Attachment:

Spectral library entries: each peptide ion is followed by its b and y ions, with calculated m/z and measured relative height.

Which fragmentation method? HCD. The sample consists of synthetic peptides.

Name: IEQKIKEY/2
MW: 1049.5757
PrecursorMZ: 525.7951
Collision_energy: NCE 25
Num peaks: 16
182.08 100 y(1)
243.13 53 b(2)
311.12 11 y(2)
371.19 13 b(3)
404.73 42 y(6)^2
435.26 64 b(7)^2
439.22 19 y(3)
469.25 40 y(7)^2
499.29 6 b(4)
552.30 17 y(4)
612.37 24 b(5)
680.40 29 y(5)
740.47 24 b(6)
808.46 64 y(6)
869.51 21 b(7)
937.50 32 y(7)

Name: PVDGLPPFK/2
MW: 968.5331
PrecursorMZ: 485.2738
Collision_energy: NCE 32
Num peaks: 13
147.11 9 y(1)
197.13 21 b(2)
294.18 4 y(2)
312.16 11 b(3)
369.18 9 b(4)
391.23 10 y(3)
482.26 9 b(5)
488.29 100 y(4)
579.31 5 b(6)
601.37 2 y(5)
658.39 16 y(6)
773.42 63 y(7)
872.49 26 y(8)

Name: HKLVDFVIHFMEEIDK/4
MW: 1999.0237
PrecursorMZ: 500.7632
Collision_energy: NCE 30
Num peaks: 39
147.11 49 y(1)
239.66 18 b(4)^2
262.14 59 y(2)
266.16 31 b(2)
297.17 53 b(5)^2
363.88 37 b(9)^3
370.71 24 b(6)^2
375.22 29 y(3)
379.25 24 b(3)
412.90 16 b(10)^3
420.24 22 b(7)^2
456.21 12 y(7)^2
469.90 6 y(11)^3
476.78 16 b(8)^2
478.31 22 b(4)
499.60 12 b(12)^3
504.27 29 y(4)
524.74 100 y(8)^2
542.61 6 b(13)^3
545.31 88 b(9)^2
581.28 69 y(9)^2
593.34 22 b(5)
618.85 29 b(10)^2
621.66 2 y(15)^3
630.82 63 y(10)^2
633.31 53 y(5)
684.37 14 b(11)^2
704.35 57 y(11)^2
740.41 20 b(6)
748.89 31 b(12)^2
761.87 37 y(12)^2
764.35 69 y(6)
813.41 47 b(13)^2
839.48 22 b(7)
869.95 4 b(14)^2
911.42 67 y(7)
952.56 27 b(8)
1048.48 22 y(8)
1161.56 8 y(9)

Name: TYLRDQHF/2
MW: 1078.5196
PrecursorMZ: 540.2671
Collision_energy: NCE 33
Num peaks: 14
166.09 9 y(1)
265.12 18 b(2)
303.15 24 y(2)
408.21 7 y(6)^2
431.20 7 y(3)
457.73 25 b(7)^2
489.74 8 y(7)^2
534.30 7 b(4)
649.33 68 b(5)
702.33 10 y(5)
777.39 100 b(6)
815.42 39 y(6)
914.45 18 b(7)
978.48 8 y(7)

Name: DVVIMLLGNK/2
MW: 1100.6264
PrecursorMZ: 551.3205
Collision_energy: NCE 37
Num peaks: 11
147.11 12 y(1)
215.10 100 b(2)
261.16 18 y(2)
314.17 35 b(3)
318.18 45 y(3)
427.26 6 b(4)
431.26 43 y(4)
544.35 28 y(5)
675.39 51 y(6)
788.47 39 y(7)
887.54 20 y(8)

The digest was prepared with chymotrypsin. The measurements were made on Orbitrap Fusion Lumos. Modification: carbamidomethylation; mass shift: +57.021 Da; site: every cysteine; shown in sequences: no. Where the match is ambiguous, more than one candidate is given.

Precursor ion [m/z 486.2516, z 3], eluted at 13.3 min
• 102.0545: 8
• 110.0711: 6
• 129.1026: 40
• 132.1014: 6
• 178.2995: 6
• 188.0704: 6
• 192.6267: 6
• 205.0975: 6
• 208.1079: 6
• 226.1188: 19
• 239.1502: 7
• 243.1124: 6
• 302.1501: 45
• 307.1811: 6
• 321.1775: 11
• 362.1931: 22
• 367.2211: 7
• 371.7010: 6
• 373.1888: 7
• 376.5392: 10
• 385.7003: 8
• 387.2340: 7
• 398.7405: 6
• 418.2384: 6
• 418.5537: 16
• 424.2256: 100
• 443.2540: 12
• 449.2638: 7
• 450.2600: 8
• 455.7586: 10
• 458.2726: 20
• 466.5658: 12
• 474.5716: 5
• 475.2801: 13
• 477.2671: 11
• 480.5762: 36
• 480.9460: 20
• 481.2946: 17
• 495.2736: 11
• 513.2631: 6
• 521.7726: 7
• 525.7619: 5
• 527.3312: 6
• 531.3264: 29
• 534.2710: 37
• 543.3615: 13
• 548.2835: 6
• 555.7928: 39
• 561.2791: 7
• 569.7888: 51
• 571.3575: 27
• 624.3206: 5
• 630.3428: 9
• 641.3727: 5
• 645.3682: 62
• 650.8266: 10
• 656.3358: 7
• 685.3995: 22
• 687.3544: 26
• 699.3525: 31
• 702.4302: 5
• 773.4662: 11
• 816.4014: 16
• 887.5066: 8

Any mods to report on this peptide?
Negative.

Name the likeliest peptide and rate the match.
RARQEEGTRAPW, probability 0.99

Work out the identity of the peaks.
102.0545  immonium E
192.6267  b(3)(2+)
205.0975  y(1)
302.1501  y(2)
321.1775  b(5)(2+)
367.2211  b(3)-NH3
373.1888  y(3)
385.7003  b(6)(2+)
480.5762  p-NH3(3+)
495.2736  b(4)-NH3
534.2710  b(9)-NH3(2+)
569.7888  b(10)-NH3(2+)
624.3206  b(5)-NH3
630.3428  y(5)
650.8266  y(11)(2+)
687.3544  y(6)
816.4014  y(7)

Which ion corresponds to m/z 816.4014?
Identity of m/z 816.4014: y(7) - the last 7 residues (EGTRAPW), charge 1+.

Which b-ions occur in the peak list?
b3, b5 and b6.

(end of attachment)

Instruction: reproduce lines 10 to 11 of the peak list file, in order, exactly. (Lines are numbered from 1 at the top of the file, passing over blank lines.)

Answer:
311.12 11 y(2)
371.19 13 b(3)